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Aristotle's Four Causes

Boris Hennig

This book examines Aristotle’s four causes (material, formal, efficient, and final), offering a systematic discussion of the relation between form and matter, causation, taxonomy, and teleology. The overall aim is to show that the four causes form a system, so that the form of a natural thing relates to its matter as the final cause of a natural process relates to its efficient cause. Aristotle’s Four Causes reaches two novel and distinctive conclusions. The first is that the formal cause or essence of a natural thing is not a property of this thing but a generic natural thing. The second is that the final cause of a process is not its purpose but the course that processes of its kind typically take.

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Chapter 9. Basic and Derived Final Causes



Basic and Derived Final Causes

In the previous chapter, I have maintained that causal processes are processes that instantiate complex types of processes. In the case of natural processes, the reason why they instantiate these types is that they are governed by principles of motion and rest, which are inherent in the natural things that are typically involved in them. As instances of generally specifiable types, causal processes have essences. I have also claimed that causal processes must provide us with “two handles,” that is, it must be possible to identify them as instances of a type on the basis of one set of facts about them, so that one may then expect further facts to be true of them. This means that the essences of causal processes must be complex. For instance, thunder is a causal process, the essence of which is noise in the clouds as caused by the extinction of fire in the clouds. This essence is such that one may distinguish a cause from an effect within an instance of thunder.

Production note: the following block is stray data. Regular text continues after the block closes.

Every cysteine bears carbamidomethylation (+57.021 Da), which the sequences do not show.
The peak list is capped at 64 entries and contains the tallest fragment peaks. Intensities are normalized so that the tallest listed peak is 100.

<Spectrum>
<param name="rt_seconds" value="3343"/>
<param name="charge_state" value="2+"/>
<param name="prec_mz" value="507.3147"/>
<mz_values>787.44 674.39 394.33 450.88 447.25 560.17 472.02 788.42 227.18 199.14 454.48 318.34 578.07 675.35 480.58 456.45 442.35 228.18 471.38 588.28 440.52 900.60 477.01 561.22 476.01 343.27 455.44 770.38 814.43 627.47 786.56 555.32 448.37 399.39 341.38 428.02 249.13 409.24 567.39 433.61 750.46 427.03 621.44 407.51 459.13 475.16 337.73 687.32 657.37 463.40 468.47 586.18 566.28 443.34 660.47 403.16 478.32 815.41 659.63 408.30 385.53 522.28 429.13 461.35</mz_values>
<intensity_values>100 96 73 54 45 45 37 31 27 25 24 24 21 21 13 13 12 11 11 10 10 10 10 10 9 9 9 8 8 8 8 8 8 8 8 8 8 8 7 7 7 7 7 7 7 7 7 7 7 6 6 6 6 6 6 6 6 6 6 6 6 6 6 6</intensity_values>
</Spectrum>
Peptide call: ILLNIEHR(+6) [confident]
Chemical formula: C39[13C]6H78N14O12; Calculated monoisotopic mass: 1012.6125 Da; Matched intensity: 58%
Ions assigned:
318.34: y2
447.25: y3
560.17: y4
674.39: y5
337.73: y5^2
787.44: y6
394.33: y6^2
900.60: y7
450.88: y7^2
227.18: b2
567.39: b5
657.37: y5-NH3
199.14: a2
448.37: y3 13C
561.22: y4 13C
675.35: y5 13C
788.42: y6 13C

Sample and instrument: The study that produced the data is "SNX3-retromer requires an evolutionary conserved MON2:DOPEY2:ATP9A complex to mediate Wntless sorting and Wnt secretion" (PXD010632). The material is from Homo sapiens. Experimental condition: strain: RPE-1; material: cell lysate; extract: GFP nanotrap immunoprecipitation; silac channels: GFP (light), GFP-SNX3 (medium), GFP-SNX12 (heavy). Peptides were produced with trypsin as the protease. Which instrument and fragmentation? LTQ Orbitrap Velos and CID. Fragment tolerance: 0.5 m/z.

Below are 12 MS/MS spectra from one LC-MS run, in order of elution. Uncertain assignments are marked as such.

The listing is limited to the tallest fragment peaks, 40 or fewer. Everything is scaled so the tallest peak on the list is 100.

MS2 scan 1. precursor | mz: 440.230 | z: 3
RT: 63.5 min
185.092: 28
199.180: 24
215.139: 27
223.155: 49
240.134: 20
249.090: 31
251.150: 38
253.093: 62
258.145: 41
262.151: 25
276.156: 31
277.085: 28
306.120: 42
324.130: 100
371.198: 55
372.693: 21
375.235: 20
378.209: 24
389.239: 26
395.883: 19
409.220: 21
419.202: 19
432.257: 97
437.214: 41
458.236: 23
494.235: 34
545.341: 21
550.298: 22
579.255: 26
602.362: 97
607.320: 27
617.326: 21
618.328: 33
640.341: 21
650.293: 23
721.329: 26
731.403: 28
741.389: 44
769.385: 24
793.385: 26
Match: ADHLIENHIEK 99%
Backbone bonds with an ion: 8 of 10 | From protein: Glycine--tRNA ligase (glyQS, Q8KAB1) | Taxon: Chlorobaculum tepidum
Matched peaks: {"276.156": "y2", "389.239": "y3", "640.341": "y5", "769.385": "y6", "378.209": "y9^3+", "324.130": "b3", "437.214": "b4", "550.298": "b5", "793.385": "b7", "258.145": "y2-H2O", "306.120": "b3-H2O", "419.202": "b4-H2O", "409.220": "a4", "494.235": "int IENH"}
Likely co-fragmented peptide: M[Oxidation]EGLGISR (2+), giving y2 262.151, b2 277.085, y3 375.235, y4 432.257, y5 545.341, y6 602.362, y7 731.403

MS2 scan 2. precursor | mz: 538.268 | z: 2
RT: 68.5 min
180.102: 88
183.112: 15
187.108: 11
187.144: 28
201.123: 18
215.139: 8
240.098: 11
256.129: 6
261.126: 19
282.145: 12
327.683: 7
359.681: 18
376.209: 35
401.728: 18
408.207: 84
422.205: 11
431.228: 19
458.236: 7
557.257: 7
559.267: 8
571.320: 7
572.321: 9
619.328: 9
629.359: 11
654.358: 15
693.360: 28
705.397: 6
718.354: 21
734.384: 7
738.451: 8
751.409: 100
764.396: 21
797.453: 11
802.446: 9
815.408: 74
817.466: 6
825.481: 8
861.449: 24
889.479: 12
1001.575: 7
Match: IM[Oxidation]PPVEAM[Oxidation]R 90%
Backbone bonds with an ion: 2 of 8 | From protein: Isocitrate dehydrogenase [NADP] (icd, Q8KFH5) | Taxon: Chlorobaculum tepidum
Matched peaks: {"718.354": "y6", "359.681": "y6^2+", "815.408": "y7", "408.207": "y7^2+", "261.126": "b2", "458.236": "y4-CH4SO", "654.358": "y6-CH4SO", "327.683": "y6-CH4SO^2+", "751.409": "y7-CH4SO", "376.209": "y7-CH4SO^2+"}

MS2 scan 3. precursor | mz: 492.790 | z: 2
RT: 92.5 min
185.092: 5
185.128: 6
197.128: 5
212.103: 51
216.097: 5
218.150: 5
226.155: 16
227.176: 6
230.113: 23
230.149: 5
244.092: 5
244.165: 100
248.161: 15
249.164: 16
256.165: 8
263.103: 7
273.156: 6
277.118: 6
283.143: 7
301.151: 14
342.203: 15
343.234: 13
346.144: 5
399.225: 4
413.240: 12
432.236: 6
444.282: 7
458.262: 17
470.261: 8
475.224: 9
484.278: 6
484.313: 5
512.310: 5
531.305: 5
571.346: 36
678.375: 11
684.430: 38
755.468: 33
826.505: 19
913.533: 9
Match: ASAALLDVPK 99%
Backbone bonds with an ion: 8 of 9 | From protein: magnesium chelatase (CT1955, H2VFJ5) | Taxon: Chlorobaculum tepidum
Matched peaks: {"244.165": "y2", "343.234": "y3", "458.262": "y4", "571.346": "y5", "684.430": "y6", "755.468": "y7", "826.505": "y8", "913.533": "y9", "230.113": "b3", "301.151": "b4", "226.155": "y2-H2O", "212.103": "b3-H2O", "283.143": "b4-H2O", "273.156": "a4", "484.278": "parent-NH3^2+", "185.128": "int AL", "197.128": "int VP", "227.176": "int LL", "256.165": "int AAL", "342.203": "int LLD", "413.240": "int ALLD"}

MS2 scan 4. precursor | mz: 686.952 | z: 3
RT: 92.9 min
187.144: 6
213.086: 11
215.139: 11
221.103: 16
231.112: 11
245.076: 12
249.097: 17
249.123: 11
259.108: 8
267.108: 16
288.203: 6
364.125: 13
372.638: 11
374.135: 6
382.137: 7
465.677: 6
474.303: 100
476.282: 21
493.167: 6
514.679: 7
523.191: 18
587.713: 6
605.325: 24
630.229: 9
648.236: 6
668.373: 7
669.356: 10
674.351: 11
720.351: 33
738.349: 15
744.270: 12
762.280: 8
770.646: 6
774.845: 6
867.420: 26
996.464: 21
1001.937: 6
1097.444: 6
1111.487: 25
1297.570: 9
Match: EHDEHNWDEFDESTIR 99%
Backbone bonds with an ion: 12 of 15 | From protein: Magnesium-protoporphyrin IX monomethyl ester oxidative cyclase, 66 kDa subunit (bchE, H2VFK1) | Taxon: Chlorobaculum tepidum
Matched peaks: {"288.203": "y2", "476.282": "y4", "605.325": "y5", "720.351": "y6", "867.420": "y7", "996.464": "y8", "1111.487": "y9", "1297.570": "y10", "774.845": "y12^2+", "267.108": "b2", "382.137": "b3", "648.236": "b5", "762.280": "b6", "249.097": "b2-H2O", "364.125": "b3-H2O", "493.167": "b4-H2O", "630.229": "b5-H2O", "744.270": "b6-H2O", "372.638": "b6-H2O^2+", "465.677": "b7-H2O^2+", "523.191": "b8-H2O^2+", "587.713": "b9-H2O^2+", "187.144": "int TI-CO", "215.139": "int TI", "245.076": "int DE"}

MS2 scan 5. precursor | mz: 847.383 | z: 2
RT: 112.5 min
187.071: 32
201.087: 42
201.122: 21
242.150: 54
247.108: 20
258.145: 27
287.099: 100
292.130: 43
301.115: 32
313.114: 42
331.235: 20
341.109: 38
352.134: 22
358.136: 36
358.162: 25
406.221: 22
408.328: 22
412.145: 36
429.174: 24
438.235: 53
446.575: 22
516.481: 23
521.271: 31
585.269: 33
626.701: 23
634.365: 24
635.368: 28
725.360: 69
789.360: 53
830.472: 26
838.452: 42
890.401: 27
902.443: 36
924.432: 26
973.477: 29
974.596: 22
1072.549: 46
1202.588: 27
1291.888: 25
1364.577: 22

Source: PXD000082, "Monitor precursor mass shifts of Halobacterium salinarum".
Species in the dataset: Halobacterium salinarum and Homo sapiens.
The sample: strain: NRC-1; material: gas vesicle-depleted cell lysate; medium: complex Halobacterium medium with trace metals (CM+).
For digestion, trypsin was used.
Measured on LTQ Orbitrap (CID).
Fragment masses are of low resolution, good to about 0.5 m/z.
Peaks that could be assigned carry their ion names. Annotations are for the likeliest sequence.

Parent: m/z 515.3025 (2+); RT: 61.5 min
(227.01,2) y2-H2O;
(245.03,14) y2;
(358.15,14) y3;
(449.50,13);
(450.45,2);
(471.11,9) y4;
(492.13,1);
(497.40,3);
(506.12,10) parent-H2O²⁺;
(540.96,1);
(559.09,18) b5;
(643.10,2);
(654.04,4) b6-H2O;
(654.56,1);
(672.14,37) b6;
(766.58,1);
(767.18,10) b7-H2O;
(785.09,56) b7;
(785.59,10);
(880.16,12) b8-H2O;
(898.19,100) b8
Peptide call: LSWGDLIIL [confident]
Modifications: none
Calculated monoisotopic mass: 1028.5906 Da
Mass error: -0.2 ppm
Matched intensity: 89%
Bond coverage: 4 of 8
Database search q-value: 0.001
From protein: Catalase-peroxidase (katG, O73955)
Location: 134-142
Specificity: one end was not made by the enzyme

In Chapter 1, I have argued that the material cause of a natural thing relates to its formal cause in the same way in which the efficient cause relates to the final cause of this process. The material cause of a thing is that which potentially is this thing, and the formal cause is what the material cause potentially is. The “closest” efficient cause of a natural process...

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